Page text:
It always amazes me during the Fall how articles come out talking about the grape harvest as a whole – quality, weather, people – and they tend to almost always focus on the ‘North Coast’. Napa, Sonoma, Russian River … I guess these are the only places that seem to matter?!?!?!?
I read an article yesterday, and a few follow up blogs by folks like Steve Heimoff, that talked about this ‘phenomenon’ – with rains approaching that area this weekend, the rush is one to get all grapes in. And then it’s over . . .
Guess what?!?!? Those of us down here in Santa Barbara County are NOT calling it over quite yet. The National Weather Service, who had called for rain in our area this weekend as well as of late last week, has let us know that we are still ‘go’ to let our grapes hang a little longer – and ‘recover’ from the rains we had a few weeks ago.
In the case of that rain, our area did not get hit nearly as bad as our northern neighbors. Whereas rain tallies of 3-6 inches were common north of us, most vineyards had totals of less than 2 inches. Did some vineyards experience accelerated mold due to this rain? Of course . . .but the vast majority weathered the storm quite nicely, thank you, and many grapes that have been pulled in after the storm have been in pristine condition.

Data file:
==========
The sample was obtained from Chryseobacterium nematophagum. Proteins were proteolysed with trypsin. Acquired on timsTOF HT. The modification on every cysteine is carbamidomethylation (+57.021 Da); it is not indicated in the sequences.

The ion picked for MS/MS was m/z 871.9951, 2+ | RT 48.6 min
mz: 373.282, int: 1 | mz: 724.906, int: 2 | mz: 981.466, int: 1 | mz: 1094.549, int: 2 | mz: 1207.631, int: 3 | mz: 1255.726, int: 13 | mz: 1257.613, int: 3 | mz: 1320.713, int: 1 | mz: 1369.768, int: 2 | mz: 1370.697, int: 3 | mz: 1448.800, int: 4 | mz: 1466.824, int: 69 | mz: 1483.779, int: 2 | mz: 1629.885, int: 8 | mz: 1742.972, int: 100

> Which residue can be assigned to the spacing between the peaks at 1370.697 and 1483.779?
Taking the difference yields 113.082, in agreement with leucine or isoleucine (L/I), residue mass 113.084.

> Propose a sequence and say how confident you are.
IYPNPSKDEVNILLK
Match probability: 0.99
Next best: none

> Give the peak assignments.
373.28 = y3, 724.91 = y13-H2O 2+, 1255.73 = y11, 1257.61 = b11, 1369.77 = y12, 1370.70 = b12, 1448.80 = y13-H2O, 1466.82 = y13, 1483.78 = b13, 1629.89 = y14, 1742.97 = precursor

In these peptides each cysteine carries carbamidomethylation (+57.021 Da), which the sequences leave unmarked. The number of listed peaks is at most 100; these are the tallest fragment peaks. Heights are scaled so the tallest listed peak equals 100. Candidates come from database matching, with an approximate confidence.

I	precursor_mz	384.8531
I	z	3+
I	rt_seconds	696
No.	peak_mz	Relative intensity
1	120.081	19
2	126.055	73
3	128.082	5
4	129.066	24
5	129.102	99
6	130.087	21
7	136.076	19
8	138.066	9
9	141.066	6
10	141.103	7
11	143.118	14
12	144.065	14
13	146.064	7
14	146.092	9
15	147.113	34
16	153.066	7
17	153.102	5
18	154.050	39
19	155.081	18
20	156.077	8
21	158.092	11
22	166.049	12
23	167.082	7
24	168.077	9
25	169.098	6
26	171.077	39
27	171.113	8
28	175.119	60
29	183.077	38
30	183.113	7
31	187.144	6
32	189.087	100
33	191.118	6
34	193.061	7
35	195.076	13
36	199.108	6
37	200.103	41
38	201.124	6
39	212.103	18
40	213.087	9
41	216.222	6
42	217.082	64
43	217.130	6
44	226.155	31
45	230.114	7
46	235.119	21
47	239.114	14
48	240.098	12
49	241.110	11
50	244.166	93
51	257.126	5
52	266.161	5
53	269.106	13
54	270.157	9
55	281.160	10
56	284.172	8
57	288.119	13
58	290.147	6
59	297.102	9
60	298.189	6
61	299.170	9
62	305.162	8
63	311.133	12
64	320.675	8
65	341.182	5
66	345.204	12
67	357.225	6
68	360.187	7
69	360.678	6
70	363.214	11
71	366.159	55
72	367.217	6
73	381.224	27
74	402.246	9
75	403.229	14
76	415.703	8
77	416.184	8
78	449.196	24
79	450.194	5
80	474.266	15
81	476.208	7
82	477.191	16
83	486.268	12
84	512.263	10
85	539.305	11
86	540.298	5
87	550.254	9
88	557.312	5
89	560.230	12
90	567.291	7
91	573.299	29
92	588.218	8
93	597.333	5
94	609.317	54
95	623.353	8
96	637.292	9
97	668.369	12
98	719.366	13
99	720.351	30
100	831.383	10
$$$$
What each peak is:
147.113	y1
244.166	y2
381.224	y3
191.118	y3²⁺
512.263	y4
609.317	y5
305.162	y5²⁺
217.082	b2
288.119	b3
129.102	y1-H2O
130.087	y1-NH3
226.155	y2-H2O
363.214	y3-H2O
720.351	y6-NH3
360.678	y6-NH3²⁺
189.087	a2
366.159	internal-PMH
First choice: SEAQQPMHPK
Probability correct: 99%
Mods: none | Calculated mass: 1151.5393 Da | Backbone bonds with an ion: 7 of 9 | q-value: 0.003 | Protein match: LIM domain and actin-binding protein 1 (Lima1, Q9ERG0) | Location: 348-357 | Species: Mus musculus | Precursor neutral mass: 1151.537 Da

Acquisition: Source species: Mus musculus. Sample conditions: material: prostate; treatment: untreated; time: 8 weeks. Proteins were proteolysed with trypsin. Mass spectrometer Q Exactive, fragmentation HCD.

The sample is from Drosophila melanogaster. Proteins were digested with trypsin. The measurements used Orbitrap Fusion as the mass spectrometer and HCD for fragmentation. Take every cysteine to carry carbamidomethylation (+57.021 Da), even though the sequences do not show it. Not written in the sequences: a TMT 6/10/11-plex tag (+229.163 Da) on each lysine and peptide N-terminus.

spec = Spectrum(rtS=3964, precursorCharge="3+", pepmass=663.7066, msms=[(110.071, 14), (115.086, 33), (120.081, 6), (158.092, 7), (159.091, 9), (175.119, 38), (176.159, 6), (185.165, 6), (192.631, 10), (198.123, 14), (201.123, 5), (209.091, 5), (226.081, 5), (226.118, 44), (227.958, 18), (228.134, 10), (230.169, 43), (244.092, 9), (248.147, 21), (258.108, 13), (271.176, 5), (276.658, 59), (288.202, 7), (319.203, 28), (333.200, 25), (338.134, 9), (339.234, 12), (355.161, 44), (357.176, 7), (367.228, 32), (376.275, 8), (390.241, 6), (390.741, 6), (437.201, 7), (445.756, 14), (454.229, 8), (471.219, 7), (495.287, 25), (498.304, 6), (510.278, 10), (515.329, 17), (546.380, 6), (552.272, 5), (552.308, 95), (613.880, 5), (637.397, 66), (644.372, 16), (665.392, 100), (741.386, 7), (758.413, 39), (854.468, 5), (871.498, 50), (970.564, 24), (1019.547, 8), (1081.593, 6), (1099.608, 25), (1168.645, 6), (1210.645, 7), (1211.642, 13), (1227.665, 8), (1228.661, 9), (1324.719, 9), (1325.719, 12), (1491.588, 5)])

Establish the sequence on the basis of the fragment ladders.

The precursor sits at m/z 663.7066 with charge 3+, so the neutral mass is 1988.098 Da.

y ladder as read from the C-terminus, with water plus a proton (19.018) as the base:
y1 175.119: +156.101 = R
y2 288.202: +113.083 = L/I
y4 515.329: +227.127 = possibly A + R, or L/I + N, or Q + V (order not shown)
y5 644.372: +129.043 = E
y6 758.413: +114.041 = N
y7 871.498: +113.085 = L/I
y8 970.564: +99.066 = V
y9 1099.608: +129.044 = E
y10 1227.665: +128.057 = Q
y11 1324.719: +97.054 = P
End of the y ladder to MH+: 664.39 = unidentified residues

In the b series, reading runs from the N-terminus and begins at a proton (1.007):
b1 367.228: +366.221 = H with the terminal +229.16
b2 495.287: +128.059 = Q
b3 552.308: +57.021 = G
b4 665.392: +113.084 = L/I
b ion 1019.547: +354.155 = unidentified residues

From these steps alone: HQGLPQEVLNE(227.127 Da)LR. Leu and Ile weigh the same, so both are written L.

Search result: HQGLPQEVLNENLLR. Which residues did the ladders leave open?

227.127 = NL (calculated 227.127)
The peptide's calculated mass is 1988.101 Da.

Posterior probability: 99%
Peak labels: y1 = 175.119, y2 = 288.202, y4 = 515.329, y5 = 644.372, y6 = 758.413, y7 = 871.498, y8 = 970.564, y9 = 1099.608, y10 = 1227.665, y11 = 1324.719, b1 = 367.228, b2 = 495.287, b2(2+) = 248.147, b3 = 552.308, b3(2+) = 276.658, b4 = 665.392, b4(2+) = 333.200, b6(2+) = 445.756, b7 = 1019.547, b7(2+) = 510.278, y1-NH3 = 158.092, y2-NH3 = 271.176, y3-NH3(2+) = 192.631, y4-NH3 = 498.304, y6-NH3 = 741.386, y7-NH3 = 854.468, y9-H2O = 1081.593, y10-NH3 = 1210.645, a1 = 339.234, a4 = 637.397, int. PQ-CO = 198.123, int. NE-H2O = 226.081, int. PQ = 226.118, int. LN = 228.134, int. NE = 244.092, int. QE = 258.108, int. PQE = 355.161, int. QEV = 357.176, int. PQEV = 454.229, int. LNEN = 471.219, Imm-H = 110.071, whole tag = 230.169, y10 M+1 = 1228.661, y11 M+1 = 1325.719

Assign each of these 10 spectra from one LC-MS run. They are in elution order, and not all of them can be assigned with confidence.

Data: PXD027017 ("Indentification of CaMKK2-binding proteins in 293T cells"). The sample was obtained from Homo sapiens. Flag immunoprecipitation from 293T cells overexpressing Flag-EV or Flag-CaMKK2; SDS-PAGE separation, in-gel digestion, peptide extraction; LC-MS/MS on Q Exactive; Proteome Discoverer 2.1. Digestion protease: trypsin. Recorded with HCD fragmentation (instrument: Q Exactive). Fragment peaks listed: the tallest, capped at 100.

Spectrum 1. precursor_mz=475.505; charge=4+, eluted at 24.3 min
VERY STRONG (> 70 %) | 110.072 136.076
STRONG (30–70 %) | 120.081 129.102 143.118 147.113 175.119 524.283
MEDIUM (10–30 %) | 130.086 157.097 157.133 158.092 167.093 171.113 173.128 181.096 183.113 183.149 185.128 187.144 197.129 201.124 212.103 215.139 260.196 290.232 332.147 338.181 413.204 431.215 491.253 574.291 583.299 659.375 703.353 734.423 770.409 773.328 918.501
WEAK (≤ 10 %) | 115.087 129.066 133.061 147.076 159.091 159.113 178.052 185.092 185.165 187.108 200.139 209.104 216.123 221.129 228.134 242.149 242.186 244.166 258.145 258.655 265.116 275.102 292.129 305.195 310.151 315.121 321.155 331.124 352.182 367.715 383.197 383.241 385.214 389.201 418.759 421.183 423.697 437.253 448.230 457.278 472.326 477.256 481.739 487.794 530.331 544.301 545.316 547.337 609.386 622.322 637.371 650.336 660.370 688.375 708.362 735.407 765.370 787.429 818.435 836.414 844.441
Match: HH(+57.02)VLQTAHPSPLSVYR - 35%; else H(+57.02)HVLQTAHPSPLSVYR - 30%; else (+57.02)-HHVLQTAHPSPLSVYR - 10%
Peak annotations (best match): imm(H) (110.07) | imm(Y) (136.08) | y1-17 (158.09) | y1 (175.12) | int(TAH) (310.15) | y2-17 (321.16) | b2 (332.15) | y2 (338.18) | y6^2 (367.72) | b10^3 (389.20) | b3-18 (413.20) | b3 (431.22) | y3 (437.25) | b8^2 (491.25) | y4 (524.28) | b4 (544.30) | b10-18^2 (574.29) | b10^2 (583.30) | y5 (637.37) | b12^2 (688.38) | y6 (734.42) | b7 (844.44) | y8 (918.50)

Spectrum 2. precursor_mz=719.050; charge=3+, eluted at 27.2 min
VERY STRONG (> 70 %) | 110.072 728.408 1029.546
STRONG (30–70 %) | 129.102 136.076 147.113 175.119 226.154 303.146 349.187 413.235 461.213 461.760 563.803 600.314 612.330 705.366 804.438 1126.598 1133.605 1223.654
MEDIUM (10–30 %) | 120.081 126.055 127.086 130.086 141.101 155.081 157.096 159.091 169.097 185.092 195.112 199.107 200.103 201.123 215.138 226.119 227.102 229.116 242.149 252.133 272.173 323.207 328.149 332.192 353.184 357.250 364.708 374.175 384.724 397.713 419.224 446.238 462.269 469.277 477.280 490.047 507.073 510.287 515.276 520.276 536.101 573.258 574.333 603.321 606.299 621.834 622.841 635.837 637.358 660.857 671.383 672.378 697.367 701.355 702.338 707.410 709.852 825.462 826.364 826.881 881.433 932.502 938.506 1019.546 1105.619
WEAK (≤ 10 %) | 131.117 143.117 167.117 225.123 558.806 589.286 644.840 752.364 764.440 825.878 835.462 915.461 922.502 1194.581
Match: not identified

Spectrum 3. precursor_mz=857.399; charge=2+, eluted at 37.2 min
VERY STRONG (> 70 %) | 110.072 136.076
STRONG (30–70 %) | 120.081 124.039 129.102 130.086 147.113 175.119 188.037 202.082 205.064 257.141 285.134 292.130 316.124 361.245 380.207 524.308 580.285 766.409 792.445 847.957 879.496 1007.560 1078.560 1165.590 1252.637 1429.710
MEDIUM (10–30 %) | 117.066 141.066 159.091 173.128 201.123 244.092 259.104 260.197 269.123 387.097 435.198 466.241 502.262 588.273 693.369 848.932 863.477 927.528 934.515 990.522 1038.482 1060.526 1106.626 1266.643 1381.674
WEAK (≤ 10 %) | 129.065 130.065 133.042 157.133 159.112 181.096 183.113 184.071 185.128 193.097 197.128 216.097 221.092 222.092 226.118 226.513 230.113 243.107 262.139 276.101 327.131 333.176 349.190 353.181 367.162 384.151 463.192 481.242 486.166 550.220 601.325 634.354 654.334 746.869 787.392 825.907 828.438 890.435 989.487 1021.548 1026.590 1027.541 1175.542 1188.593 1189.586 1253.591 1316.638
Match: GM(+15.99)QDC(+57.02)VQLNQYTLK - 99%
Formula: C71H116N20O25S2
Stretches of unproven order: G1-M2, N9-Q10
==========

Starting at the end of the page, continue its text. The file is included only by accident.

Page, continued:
There are many late ripening varieties grown down here, including Mourvedre, Grenache, Syrah, Counouise, Cinsault, and Carignan. At the Camp 4 Vineyard, owned by Fess Parker Winery, we have all of these planted – and then some – and we are planning picks for the next 10 days at this point. The late season heat (and we are expecting 80 degree days for the next week or so) is exactly what the doctor ordered, and will allow these grapes to ripen perfectly.
Christie and I still have syrah hanging at Thompson Vineyard, more Grenache out at Larner (clone 136), Grenache out at Watch Hill Vineyard, and Mourvedre out at Camp 4. We expect to bring all of these in within the next 10 days or so as well – and can’t wait to add them to the fruit that we’ve already brought in.
This harvest may be portrayed in the ‘general wine press’ as a ‘mixed bag’ – wines made with grapes BEFORE the October rains as ‘one score’ and those made AFTER as ‘another’, and most likely, lower. This should NOT be the case down here . . .and I’m confident that those that venture down here to try these over the next 12-24 months will be very very pleased at what they encounter!
Just a divergent viewpoint this morning . . .